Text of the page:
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Capturing of Raider Andrews Highlight of Standifer’s Career

By John Wilson, Chattanooga News-Free Press Staff Writer, May 9, 1993, page F6

William Isaac Standifer was in the Cherokee War and raised a company to fight in the Mexican War, but the most famous captive of his military career was James Andrews.

“Captain” Standifer was a close acquaintance of Samuel Williams and happened to be in the vicinity of his homeplace on the Tennessee River when the famed leader of the Andrews Raiders escaped from Swain’s Jail in Chattanooga during the midst of the Civil War.

Andrews had acted as a Union agent in stealing the “General” locomotive and seeking to tear up railroad tracks in the Chattanooga vicinity. Samuel Williams and Captain Standifer were outspoken Southern sympathizers.

Word came that Andrews had gone across the river in a canoe and was hiding on Williams island. Captain Standifer joined Williams in capturing Andrews and later turned him over to Confederate authorities, who eventually hanged him at Atlanta.

Captain Standifer was in hot water when the Federal troops soon arrived in town, forcing out the Confederates. He made a narrow escape from town after it became known he was to be arrested. Some friends loaded him in a rowboat with food and put him off in the night at the old wharf at the foot of market Street.

William Standifer had first arrived at the wharf site in March of 1837 when it was still knows as Ross’s Landing. He came from a distinguished family, his father, James Standifer of Bledsoe County, was a member of Congress.

James Standifer and his wife, Patsy, had come from Virginia to the East Tennessee area from Virginia to the East Tennessee area about 1805 with their eldest son, William, who was then a young boy. Their other children were Luke, Jesse, Skelton Carroll, James Madison and Eliza Ann.

James Standifer was the son of another William Standifer, who was born in Henry County, VA, and lived from 1757 to 1826. His wife was Jemima Jones. This William Standifer moved to Knox County, Tennessee about 1790, and pushed on to Bledsoe County and then Marion County. Polly Standifer, a daughter of this William Standifer, was married to Amos Griffith.

The Standifer family dated back to John Standifer, who came to the U. S. from Scotland in the 1660s. His son, John Standifer, Jr., had sons James, Israel, and William. The William Standifer who came to East Tennessee was a son on James Standifer, who lived from 1715-1807 and married Martha Watkins.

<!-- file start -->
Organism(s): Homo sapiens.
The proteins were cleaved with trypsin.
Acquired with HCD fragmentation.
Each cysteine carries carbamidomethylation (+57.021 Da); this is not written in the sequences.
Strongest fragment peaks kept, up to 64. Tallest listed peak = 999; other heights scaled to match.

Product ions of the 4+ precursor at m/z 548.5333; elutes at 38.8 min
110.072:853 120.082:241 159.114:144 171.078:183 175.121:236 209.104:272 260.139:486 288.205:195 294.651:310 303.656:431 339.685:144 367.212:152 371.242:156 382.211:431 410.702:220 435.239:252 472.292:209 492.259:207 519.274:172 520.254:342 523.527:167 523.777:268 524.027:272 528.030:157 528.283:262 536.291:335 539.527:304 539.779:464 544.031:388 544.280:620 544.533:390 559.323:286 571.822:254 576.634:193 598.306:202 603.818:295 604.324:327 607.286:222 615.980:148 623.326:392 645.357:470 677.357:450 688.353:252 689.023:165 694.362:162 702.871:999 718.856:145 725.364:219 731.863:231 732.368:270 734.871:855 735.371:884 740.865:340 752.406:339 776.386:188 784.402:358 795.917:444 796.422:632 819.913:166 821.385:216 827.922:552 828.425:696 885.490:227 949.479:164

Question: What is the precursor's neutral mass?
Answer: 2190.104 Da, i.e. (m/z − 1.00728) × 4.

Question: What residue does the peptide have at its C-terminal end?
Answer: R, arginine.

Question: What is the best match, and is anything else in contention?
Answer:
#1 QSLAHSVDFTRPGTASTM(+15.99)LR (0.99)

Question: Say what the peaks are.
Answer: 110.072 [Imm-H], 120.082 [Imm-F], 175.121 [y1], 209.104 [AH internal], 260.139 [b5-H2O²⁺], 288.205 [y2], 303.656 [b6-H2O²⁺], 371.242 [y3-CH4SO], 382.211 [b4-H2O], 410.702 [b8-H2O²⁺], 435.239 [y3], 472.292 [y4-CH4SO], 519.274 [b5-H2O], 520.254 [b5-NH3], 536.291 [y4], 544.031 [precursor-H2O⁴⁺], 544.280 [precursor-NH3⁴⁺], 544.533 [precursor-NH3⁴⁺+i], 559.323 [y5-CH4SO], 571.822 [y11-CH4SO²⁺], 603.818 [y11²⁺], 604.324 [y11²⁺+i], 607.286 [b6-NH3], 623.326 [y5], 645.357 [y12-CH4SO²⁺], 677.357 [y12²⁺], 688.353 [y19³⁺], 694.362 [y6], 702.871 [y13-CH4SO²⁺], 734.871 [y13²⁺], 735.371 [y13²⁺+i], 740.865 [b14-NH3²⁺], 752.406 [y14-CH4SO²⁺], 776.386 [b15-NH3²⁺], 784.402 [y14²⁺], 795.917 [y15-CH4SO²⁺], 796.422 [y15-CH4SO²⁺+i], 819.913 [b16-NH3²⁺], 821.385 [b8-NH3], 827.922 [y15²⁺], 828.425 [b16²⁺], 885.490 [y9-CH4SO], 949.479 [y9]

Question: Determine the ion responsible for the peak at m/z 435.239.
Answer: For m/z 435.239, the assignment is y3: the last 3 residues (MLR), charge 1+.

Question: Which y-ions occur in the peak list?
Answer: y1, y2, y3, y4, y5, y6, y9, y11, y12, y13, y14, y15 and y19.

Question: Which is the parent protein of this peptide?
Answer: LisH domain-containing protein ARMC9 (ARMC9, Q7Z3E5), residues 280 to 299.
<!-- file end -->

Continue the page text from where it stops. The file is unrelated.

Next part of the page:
James Standifer of Bledsoe County was in his fifth term in Congress when he took ill of pneumonia near Kingston while on a trip to Washington about the time his son, William, arrived at Ross’s Landing.

Captain Standifer had completed college at Blount College in Knoxville, and he was always interested in education, later serving as a trustee along with Samuel Williams and others for the Hamilton Male Academy at Harrison.

A Whig in politics, he was in the state Legislature from 1839-43 representing Hamilton and Marion Counties.

He gained a position as clerk and master for Chancery Court and moved from Chattanooga to Harrison, where the courthouse was then located, in March of 1844. He moved back into town in the summer of 1858.

Captain Standifer, despite being a prominent man, managed to elude the census taker most years. He is listed as living alone in Chattanooga in 1860.

It is often written that his son, Lt. Leroy Standifer, was killed during one of the shellings into Chattanooga during the war. However, Leroy Standifer was a son of Leroy Standifer Sr., who settled out at Standifer Gap.

Leroy Standifer Sr. married Mary Moore in 1834 and they had 16 children. They obtained a state grant for land in Hamilton County in 1842.

Leroy Standifer was a distant cousin of Captain Standifer. Leroy Standifer was the son of Benjamin Standifer, a pioneer settler in the Sequatchie Valley. Benjamin Standifer, who lived from 1764-1839, was the son of Israel Standifer and also traced his line back to John Standifer who came to America in the 1660s.

*This article lists William's middle name as Issac.   However, it is generally known that his middle name was Israel.

*Contributed by Jim Standifer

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